All the wrong priorities
The author is the Washington bureau chief of the JoongAng Ilbo.
Born on May 27, 1923, Henry Kissinger, 95, is flying to Singapore this weekend. Considering his age, those close to him say it could be his last flight overseas. The purpose of the trip is to attend the first New Economy Forum, which concentrates on economic issues between the United States and China. The Chinese leadership is deeply involved. It was first set for Beijing, but moved to Singapore considering the sensitive nature of the issues to be discussed. Under the initiative of former New York Mayor Michael Bloomberg, pro-Chinese figures, including former Secretary of Treasury Henry Paulson, will be attending the forum. Groups friendly to China are mobilized. Diplomats in Washington say that inviting Kissinger at his advanced age shows how desperate China is about the trade war with America.
At the U.S.-Japan summit on September 26, Japanese Prime Minister Shinzo Abe wanted to confirm that the U.S.-Japan Trade Agreement on Goods (TAG) would not involve Japanese automobiles, which had been agreed to in working-level discussion. Abe wanted to get an assurance from Trump. But Trump said “No!” with a stern face. The Japanese froze instantly. After a while, Trump said, “Okay” because Abe is his friend. The Japanese sighed in relief — but they were well aware, and this includes Abe, that Trump can always change his mind.
It was Trump who made the biggest contribution to the evolution of China and Japan’s relationship from animosity to a partnership. China and Japan found leverage as China wants to stand up against the unpredictable Trump and Japan needs insurance. The United States declared an all-out economic war on China earlier this month, full-scale warfare that will involve many sacrifices. While South Korea focuses on North Korean affairs, the dynamics in Northeast Asia are changing rapidly.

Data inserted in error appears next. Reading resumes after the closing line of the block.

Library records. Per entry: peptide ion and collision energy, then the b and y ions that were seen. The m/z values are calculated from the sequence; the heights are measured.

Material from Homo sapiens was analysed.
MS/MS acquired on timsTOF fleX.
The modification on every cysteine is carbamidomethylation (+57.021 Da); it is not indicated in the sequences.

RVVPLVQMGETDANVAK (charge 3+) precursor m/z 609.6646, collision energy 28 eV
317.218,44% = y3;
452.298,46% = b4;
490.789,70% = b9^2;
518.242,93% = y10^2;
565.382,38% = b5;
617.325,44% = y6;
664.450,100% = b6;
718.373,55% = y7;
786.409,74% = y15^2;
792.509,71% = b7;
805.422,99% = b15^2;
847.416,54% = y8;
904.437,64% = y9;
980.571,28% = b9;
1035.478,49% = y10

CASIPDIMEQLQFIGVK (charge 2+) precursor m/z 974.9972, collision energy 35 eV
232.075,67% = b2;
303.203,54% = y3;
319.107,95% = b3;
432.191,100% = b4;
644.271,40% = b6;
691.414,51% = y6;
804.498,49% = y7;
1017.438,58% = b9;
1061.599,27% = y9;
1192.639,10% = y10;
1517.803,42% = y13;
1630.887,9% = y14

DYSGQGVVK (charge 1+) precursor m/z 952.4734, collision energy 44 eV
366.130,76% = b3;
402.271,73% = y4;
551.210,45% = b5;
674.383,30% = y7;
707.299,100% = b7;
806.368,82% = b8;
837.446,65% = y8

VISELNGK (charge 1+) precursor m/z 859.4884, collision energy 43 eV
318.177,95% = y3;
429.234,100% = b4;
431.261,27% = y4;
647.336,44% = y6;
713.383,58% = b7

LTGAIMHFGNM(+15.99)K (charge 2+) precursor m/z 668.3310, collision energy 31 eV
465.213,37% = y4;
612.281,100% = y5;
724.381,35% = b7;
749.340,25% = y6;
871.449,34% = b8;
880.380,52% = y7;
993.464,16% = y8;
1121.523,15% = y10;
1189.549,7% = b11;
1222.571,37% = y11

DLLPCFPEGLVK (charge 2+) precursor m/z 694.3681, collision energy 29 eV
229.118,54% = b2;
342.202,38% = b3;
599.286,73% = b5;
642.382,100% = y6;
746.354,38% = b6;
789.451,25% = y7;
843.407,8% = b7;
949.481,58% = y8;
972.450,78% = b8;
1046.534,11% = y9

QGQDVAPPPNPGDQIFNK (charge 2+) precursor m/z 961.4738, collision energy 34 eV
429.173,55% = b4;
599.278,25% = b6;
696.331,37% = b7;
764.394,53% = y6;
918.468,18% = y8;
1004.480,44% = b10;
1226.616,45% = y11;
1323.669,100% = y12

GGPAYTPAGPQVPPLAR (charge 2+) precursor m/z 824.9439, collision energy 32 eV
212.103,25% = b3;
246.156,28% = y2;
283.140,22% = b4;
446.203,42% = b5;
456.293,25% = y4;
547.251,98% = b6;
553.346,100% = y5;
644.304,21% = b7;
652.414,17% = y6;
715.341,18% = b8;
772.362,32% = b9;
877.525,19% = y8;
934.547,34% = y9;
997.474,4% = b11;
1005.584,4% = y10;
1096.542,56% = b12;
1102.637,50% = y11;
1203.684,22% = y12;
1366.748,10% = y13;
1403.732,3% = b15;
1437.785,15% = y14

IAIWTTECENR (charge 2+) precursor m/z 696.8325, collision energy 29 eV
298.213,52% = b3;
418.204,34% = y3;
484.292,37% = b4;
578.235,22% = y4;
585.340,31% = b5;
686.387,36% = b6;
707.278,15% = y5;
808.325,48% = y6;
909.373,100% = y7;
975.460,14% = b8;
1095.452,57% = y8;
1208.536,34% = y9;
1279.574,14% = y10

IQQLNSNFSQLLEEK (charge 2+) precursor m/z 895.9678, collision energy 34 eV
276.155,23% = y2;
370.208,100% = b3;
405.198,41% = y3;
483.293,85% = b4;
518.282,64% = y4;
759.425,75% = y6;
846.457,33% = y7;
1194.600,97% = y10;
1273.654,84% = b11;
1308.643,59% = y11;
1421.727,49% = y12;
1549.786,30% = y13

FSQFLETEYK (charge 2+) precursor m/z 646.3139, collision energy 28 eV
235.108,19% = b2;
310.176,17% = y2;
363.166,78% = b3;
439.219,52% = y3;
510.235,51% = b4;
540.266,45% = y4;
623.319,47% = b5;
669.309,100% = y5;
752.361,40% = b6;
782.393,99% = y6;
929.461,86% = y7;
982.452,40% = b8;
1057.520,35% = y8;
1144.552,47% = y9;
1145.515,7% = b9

Let’s look at the subtle change of currents in the United States. Trump, who had seemed “all-in” on North Korea, changed his attitude. A source who visited the White House’s National Security Council said he was surprised that 80 percent of the remarks made by the NSC were about China. He was also surprised that NSC members showed more discontent with South Korea than on the North-U.S. negotiations to denuclearize. He claimed that he heard the NSC doubt whether South Korean President Moon Jae-in and the Blue House staff truly consider the United States an ally. This could be the background to U.S. Special Representative for North Korea Stephen Biegun’s unprecedented request to meet with Moon’s Chief of Staff Im Jong-seok. This is not the time to worry about trust between Pyongyang and Washington. The real concern is the trust between Seoul and Washington.
With the Supreme Court’s ruling on wartime forced labor by Japan on October 30, South Korea’s relations with Japan have crossed a bridge of no return. Seoul’s relationships with Beijing and Moscow are still lukewarm. In Europe, South Korea has become a “strange country” by asking European countries to cooperate with South Korea in easing sanctions on North Korea. It seems that there is no clear ally other than North Korea. Instead of adding to the backbone of the Korea-U.S. alliance through skillful diplomacy with neighbors, flesh is being cut off and the bones are cracking.
In that sense, rather than going against the United States and prioritizing inter-Korean exchanges, it would be fair to urge an arrogant North Korea to denuclearize first. At a dinner with South Korean business leaders who accompanied President Moon Jae-in on his visit to Pyongyang last month, a high-ranking North Korean official shouted, “Can you swallow noodles under such circumstances?” He was referring to lukewarm cooperation from heads of the South Korean conglomerates in developing North Korea’s economy.
JoongAng Ilbo, Oct. 31, Page 30